La Shawn Barber

The U.S. Commission on Civil Rights called the provisions racially discriminatory and intended to send Barack Obama and Congress a letter asking them to change the wording. According to the Washington Times, which obtained a draft copy of the letter, the commission also questioned whether the race-based programs would improve health care in minority areas.

The commission cited research that showed raising the quality of care at hospitals in the 500 largest minority serving areas would improve minority health care more than eliminating racial disparities. This finding seems intuitive, but the racism-under-every-rock civil rights industry prefers to deal in quantity over quality.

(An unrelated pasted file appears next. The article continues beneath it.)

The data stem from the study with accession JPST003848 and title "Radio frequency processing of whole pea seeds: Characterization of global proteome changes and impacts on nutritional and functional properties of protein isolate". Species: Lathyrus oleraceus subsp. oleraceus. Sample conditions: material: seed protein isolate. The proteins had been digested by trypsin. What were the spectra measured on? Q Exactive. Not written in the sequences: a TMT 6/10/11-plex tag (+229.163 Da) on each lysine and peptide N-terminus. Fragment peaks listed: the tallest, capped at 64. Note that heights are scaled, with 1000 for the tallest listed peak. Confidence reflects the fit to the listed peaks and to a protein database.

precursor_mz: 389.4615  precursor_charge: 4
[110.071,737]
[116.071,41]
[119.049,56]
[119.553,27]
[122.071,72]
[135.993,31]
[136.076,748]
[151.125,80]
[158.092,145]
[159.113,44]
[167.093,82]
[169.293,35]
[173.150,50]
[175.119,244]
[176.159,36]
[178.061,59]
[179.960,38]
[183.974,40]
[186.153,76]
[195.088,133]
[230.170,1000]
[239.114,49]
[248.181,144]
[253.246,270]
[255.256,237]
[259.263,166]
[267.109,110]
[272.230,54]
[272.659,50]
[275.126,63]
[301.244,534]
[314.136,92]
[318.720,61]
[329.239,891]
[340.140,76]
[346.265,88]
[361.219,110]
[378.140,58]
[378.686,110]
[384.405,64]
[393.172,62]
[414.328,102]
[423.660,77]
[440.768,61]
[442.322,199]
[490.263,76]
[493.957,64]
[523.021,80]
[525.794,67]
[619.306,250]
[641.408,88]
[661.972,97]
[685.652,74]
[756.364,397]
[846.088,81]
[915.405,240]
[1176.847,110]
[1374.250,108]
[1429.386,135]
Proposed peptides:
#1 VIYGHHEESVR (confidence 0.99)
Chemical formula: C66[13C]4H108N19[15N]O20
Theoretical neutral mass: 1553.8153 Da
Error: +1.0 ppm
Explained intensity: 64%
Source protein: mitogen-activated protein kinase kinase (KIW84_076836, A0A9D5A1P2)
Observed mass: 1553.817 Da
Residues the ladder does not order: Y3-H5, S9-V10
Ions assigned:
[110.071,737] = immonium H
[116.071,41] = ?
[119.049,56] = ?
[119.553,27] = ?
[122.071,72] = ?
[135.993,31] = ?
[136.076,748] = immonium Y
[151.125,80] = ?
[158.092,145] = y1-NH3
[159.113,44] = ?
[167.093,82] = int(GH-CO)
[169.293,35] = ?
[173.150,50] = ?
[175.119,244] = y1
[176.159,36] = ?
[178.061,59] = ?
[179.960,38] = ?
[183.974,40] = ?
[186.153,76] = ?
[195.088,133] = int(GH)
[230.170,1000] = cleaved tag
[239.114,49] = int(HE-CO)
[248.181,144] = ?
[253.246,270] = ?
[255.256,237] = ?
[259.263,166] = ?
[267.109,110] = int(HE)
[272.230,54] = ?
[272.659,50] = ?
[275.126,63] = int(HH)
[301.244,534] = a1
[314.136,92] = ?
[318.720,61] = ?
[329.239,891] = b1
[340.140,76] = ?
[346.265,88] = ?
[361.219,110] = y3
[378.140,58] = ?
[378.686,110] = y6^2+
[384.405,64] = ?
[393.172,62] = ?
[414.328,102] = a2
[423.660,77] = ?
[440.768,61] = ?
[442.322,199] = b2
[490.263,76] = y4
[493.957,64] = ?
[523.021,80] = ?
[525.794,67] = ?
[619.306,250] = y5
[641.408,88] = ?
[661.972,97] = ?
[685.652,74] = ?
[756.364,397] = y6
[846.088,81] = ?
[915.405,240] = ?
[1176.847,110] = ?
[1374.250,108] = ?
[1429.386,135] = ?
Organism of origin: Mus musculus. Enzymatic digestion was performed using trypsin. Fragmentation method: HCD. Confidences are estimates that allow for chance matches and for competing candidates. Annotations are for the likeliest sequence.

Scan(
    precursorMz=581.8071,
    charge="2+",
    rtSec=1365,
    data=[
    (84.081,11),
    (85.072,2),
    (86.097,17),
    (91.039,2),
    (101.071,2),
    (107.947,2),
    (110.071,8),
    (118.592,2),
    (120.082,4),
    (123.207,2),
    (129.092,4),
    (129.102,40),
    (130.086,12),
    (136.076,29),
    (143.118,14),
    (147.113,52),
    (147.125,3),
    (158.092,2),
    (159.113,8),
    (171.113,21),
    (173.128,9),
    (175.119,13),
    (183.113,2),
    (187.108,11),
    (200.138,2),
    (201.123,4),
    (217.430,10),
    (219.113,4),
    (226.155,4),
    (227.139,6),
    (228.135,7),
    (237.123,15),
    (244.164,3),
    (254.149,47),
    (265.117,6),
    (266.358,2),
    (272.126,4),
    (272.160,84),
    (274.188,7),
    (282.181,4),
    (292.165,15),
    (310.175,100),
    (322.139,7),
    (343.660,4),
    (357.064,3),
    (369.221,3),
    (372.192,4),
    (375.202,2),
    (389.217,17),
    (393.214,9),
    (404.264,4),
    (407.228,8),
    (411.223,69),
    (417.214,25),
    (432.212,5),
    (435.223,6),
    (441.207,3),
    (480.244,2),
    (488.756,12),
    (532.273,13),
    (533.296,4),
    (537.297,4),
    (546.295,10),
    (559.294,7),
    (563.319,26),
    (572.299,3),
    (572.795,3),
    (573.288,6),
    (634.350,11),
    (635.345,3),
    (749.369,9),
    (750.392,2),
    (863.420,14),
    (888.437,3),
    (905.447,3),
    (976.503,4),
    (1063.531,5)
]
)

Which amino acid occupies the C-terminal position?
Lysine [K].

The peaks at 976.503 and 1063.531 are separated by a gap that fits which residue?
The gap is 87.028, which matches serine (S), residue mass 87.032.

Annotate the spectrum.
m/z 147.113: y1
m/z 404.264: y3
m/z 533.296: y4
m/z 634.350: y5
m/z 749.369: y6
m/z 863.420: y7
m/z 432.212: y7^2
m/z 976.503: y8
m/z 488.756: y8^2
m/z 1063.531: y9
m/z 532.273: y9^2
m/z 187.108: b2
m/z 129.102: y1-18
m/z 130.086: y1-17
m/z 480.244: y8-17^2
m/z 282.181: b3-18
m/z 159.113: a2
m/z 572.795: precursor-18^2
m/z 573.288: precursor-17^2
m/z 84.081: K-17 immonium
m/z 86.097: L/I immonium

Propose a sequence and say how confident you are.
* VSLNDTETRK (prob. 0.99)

The Civil Rights Act explicitly prohibits government racial discrimination and preferences, so it baffles the mind why the federal government continues the practice. It will take more than the U.S. Commission on Civil Rights to uncover little-noticed preference provisions in massive bills. The people must take on the mantle and hold our government accountable for doing the very thing it's forbidden to do.

Perhaps supporters of preferential treatment will see the wrongness of the practice if asked this question: When whites become a racial minority, will you support government preferences for them?


La Shawn Barber

Freelance writer La Shawn Barber blogs at the American Civil Rights Institute blog.